Andrade asked whether a President chosen in the House might feel “beholden” to Congress. He thought the students’ proposal would move the US closer to the system of Great Britain, where the Prime Minister is selected by members of Parliament.
In the end, Andrade gave Parker’s students a kindly “No.” He told them he sees the Electoral College as part of a complex system devised by the founders to prevent tyranny. The founders divided power among the federal branches of government as well as among the national, state, and county levels. “The beauty of our system is that it’s so confusing, and enfranchises so many different people, that it makes it nearly impossible for anyone to consolidate enough power to really hurt” other citizens, he said.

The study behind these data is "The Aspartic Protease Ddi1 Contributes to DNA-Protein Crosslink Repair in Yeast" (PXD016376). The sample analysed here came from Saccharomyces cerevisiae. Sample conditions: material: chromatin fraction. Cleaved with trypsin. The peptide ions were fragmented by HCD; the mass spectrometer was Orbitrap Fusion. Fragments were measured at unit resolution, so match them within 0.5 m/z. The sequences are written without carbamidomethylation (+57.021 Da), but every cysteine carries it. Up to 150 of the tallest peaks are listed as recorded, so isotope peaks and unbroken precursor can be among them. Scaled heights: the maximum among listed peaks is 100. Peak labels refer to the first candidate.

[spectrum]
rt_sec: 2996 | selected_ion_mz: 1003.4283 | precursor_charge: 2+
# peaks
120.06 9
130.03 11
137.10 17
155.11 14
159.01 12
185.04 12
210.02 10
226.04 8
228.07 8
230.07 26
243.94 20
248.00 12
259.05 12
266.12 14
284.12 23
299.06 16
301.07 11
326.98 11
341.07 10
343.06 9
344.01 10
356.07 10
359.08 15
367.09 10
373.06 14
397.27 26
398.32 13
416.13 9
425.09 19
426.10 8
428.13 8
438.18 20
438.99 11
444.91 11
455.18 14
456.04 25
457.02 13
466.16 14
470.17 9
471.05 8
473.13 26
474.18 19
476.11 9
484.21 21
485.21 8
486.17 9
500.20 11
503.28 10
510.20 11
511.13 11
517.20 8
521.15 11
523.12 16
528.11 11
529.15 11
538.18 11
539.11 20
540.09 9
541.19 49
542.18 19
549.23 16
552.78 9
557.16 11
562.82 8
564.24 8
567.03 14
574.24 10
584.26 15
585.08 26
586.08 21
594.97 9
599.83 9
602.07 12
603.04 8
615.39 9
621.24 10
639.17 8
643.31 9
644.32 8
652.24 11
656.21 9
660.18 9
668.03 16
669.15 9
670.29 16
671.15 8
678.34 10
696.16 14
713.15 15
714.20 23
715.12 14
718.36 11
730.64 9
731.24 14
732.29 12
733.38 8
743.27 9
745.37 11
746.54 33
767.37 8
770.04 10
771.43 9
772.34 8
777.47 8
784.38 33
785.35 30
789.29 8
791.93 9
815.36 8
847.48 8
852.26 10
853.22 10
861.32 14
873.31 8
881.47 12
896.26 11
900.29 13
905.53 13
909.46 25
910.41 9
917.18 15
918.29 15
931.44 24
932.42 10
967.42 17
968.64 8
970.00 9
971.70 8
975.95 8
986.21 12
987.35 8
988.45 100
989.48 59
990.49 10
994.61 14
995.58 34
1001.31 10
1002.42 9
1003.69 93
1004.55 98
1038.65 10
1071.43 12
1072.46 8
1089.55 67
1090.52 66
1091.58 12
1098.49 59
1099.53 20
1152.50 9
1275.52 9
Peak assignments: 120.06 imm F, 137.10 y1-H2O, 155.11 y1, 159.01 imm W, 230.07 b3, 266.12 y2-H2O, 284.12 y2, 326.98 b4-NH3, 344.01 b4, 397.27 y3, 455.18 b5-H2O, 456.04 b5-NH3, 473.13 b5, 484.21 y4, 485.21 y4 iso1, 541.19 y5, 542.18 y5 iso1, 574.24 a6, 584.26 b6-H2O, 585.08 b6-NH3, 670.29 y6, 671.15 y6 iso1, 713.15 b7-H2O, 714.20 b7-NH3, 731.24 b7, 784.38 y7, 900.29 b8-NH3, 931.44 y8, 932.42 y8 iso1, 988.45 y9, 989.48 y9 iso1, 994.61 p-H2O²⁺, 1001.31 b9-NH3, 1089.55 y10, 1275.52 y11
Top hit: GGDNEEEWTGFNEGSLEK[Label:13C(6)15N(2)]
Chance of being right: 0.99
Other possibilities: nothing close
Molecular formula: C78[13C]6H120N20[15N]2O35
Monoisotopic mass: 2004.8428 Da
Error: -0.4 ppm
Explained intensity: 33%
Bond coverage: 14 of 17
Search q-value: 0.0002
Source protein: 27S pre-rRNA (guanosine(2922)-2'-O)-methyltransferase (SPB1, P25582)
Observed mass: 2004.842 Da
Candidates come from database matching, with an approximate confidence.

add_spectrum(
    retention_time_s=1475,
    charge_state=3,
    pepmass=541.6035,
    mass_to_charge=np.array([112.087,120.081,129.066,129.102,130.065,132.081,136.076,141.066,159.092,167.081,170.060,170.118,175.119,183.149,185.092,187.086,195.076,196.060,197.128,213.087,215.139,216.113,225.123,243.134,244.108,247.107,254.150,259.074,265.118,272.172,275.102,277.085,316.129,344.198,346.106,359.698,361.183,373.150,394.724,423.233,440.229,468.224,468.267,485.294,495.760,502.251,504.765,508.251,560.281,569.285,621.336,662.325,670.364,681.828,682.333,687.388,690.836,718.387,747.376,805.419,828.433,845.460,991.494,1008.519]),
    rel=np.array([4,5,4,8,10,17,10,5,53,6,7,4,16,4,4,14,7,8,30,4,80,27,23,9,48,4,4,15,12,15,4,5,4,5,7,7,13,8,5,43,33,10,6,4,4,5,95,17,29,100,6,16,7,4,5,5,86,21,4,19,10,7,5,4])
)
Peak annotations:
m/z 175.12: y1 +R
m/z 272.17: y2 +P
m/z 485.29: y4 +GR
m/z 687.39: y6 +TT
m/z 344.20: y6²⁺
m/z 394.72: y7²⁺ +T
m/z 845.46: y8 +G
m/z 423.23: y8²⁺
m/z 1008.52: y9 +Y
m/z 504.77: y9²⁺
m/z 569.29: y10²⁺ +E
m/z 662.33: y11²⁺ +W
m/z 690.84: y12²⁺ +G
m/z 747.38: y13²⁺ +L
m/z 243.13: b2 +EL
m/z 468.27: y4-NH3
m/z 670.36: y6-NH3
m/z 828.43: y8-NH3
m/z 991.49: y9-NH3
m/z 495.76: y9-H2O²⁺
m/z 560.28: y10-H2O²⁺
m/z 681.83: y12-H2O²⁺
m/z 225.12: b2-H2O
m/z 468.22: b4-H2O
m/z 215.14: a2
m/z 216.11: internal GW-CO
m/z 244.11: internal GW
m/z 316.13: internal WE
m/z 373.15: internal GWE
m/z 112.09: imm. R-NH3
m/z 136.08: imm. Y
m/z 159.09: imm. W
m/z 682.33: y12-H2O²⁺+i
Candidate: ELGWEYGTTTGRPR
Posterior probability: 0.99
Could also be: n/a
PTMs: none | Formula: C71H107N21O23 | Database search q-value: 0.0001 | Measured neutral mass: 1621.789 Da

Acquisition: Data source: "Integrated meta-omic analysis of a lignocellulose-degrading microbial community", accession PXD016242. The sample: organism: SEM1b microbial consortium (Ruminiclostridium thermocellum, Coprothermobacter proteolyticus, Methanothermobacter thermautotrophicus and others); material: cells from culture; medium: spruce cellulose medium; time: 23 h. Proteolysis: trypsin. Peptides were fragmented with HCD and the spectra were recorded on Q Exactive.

Proposal Declined, But Confidence Boosted
Afterwards, Parker’s class recorded a thank-you message for Everett’s students. Parker asked her students how they felt the presentation had gone. One student, whose research had inspired the class to work up the proposal, expressed disappointment that Andrade “didn’t like our idea. But I appreciate that he didn’t talk to us like children,” she said. “He did a good job of defending his views.” Other students agreed, saying that debating with the representative was fun. “We had answers to what he said,” a student commented.
“A lot of the objections and questions that he raised, you guys pointed out in your critique,” Parker told the Pine Crest students. “I hope that you guys will have a project that we can assess and talk about. Let’s keep this communication going.”